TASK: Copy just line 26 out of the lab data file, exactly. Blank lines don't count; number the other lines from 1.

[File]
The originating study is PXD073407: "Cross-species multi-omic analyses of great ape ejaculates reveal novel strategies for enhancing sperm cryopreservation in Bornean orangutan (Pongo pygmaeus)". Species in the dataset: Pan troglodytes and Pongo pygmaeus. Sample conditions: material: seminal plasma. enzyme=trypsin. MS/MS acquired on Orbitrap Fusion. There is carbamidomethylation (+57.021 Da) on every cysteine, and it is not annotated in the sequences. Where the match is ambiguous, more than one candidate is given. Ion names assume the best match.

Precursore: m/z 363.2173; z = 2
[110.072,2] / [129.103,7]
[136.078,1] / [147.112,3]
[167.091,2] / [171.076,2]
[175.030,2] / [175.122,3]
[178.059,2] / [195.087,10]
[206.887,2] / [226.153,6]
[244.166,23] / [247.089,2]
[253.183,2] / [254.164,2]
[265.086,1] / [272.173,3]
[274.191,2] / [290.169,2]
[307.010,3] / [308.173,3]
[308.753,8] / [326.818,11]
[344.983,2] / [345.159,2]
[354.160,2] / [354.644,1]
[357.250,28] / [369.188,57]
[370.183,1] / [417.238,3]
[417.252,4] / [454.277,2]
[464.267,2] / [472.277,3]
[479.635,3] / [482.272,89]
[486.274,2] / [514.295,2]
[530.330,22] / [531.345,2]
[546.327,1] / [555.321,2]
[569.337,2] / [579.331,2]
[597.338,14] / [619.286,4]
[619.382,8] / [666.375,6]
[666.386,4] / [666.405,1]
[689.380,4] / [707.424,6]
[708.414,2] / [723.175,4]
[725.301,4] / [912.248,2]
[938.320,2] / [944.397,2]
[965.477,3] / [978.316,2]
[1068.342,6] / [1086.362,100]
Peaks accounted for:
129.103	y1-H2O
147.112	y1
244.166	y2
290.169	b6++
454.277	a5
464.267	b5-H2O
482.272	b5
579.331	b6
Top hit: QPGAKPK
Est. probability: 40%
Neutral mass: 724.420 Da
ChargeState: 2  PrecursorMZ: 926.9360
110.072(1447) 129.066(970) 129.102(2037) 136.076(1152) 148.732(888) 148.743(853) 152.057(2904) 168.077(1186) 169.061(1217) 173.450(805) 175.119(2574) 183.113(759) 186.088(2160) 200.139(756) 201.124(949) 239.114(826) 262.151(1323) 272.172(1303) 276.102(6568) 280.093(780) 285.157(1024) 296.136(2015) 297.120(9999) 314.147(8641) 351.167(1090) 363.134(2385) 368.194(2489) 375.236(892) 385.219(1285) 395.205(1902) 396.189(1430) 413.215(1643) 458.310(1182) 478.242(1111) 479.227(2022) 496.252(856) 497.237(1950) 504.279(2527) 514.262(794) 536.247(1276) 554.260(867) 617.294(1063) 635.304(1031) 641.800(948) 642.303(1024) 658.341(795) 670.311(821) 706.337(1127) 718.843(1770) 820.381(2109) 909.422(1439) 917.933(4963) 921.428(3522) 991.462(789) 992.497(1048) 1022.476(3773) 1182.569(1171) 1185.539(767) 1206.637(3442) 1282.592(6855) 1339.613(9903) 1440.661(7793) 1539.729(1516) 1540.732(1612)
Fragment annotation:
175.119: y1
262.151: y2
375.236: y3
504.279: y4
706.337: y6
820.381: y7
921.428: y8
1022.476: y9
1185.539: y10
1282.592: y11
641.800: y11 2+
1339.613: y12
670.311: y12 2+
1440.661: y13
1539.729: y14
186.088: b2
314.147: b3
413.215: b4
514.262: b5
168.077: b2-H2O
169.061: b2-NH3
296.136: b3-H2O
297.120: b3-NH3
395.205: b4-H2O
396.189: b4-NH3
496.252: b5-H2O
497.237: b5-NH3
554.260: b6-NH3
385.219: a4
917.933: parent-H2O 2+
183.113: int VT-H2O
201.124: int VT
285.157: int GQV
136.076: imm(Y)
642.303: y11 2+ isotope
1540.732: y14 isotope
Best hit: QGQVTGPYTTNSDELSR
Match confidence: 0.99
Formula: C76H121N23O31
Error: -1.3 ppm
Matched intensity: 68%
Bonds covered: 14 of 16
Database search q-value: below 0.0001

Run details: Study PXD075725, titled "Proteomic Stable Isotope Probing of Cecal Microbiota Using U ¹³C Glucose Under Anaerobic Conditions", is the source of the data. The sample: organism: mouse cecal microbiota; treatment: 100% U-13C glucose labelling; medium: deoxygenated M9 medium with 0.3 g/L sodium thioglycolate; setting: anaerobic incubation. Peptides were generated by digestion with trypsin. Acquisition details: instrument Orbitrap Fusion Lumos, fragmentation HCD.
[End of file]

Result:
[597.338,14] / [619.286,4]